Thus, we have judicial review. The courts have the power to hear cases and determine if those statutes are in keeping with the U.S. Constitution.
In this case, the statute did not fall in line and was deemed unconstitutional. Marbury would need to obtain his writ through the appellate method.
Yes, there were political battles back then too. Marbury’s commission was created, signed, and sealed, but not delivered.
There were three questions asked
- Did you have a right?
- If so, what is the desired remedy?
- Can you win with that remedy?
Marbury did have the right to his commission. His desired a writ of mandamus. This is a valid remedy’s but he can’t win in this court. Why? Because the statute went against the Constitution. The Constitution did not have a writ of mandamus written in Article III.
- The court gets to interpret what the Constitution means.
- The other branches of government also need to follow the Supreme Court’s interpretation.
There are several reasons that Justice Marshall listed when explaining why these takeaways are true.
- The Constitution was written down. If the Constitution is written down, then the people want to preserve it.
- The court has a natural role of hearing these cases.
- Because the Constitution is the Supreme Law of the Land, the judicial branch should strive to preserve it.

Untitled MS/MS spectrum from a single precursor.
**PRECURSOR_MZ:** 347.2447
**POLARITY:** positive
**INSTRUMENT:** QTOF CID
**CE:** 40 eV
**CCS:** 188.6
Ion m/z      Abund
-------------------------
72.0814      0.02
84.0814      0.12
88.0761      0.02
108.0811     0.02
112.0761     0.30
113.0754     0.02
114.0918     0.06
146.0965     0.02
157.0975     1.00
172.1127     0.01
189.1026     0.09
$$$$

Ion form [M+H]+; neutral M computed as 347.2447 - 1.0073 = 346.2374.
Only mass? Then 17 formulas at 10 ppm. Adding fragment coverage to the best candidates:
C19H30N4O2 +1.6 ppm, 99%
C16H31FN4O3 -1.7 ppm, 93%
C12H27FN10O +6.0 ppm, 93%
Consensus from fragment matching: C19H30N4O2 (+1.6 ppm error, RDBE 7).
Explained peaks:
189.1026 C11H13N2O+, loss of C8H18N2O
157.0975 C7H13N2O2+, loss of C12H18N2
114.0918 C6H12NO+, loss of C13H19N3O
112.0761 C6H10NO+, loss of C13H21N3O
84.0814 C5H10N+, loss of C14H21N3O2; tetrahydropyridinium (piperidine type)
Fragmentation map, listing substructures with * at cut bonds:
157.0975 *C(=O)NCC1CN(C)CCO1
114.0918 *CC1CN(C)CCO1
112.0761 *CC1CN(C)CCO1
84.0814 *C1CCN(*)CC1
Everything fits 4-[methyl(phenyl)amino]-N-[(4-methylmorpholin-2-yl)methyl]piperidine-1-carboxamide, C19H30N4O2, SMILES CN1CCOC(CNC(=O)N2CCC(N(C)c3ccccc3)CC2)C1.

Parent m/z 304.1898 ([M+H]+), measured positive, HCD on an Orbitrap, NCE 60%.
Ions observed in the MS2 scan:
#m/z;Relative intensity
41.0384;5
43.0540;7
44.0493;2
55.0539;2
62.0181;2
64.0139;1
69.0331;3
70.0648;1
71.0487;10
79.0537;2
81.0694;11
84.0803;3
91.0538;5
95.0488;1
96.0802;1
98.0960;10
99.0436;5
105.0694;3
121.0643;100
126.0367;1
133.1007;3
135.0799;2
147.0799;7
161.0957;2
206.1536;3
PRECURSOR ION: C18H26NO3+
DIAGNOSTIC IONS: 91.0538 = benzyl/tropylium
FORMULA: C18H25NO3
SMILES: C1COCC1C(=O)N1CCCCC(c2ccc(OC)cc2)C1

- Marshall argues that the Constitution granted jurisdiction to handle these cases.
- Finally, Justices have taken an oath to protect the Constitution.
Martin v. Hunter’s Lessee
14 U.S. (1 Wheat.) 304 (1816).
Martin is the defendant. He won in trial court then lost in appeal. On appeal to the Supreme Court, he won. However, the Virginia court refused to enter judgment for Martin, claiming the judicial act unconstitutional. This case is back at the Supreme Court to address the issue.
Does the Supreme Court have appellate jurisdiction over Constitutional issues from state courts?
The appellate power of the United States extends to cases that are in the State system. In other words, Federal courts still have authority over State courts.
This is a land dispute, trying to figure out who has claim to the land. Hunter claims it through a grant from Virginia. However, Martin, a British subject, was living on the land and claimed that the attempt to confiscate the land was ineffective because of anti-confiscation clauses in treaties between the United States and England.